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G.R. No. L-11472 March 30, 1959


Julio Siaynco for appellant.
Segundo M. Zosa for appellee.

REYES, J.B.L., J.: chanrobles virtual law library

Appeal from the decision of the Court of First Instance of Leyte in its Civil Case No. 776, annulling the previous final judgment rendered by it in Civil Case No. 578, ordering the partition of certain parcels of land.chanroblesvirtualawlibrary chanrobles virtual law library

It appears that on September 29, 1949, appellants filed with the Court of First Instance of Leyte a complaint against appellees (Civil Case No. 578) for partition of 11 parcels of land described therein. (Record on Appeal, pp. 8-11). The defendants in said case (appellees herein) were declared in default for failure to file their answer within the reglamentary period, in spite of summons duly served upon them (Exh. 1, p. 1, Records). Trial having been had, the court rendered judgment, on December 22, 1949, finding (1) that all the parcels of land described in the complaint belonged originally to the deceased spouses Mauricio Aragon and Leona Ingay (parents of the parties-litigants); (2) that plaintiffs and defendants were co-owners thereof, and (3) ordering the partition of said eleven (11) parcels among them. (Record on Appeal, p. 11)chanrobles virtual law library

For failure of the parties to amicably partition the properties among themselves, the court appointed commissioners to effect such partition. (Exhibit 3, p. 3, Records) The commissioners submitted a project of partition on March 11, 1950 which was approved by the court on April 1, 1950. (Exhibits 5, 9, 11, p. 17, Records)chanrobles virtual law library

In two separate petitions (Exhibits 10 and 13, pp. 13 and 19, Records), the then defendants (now appellees) sought the judgment to be set aside on the ground of the excusable neglect under Rule 38 of the Rules of Court. Both motions were denied. (Exhibits 12 and 14, pp. 18 and 25, Records). A petition to set aside the order of the court approving the project of partition (pp. 22-23, Records), was likewise denied (Exhibit 14, p. 25, Records). No appeal was taken, and the judgment became final. Consequently, a writ of execution (Exhibits 15 and 16, pp. 26 and 27, Records) was issued by the court, by virtue of which the sheriff placed the parties in possession of the respective portions alloted to them in the project of partition (Exhibit 17, pp. 28-30, Records). The then defendants refused to receive their respective portions (pp. 31-33, Records) and, instead, filed the instant action to annul the judgment in said Civil Case No. 578, on the ground of lack of jurisdiction on the part of the trial court which rendered it.chanroblesvirtualawlibrary chanrobles virtual law library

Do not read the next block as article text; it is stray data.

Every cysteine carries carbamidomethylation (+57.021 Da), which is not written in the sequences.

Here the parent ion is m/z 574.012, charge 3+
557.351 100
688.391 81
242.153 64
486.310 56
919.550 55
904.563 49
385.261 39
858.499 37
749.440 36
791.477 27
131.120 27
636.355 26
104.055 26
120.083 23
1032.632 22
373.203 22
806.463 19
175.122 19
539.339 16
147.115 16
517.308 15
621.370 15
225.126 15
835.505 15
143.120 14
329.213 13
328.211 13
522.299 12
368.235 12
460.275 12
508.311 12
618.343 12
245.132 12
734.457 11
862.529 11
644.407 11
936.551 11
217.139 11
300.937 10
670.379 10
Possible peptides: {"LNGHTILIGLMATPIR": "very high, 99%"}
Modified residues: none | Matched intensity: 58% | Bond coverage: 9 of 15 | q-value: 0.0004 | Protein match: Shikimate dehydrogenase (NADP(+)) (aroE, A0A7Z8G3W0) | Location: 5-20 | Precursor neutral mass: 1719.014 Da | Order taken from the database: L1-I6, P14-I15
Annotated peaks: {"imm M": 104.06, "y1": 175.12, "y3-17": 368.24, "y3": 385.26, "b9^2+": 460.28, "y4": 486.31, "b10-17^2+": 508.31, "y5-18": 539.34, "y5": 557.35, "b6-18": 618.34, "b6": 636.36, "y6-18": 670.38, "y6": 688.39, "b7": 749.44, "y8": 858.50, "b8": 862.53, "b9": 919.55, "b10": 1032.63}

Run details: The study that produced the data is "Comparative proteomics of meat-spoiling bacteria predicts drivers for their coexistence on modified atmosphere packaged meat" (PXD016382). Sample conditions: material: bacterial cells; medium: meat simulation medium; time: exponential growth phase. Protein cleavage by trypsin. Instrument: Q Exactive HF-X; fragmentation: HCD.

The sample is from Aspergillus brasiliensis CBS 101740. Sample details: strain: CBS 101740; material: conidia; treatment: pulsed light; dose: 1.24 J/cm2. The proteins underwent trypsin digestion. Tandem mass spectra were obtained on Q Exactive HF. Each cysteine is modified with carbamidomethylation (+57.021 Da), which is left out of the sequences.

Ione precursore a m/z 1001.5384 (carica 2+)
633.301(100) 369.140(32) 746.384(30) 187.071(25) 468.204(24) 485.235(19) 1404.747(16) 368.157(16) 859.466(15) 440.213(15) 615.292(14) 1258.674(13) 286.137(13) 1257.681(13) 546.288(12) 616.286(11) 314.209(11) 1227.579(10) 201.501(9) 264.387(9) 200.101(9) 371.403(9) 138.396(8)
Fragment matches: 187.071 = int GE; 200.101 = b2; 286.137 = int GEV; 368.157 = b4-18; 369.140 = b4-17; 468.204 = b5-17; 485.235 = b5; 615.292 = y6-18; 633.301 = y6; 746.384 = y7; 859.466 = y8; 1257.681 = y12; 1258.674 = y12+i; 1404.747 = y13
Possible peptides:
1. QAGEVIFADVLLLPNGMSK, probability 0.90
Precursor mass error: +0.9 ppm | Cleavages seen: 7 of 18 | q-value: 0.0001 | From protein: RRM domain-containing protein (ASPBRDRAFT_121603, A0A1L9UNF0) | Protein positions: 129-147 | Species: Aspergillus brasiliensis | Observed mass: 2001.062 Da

A motion to dismiss, dated February 15, 1951, (pp. 14-19, Record on Appeal), on the ground of res judicata having been denied by the court on March 21, 1951 (Record on Appeal, pp. 24-25), defendants-appellants (successful plaintiffs in the previous case No. 578) filed their answer, dated March 20, 1951, (Record on Appeal, pp. 25-28) and after the trial court below rendered the decision appealed from (1) declaring the judgment in Civil Case No. 578 null and void insofar as it declares the plaintiffs-appellees and defendants-appellants are the co-owners of lots (a) and (d) described in the complaint for partition in Case No. 578, for lack of jurisdiction; (2) affirming the ownership of plaintiffs-appellees Conrado Aragon and Francisco Aragon over said lots (a) and (d); (3) declaring the project of partition null and void, for being inequitable, and (4) ordering the parties to make a new project of partition of the rest of the properties, excluding therefrom lots (a) and (d), within 30 days from the finality of the decision. The defendants directly appealed to this Court on points of law.chanroblesvirtualawlibrary chanrobles virtual law library

The issue herein presented is whether or not the trial court could still nullify or annul, in whole or in part, the decision in Civil Case No. 578.chanroblesvirtualawlibrary chanrobles virtual law library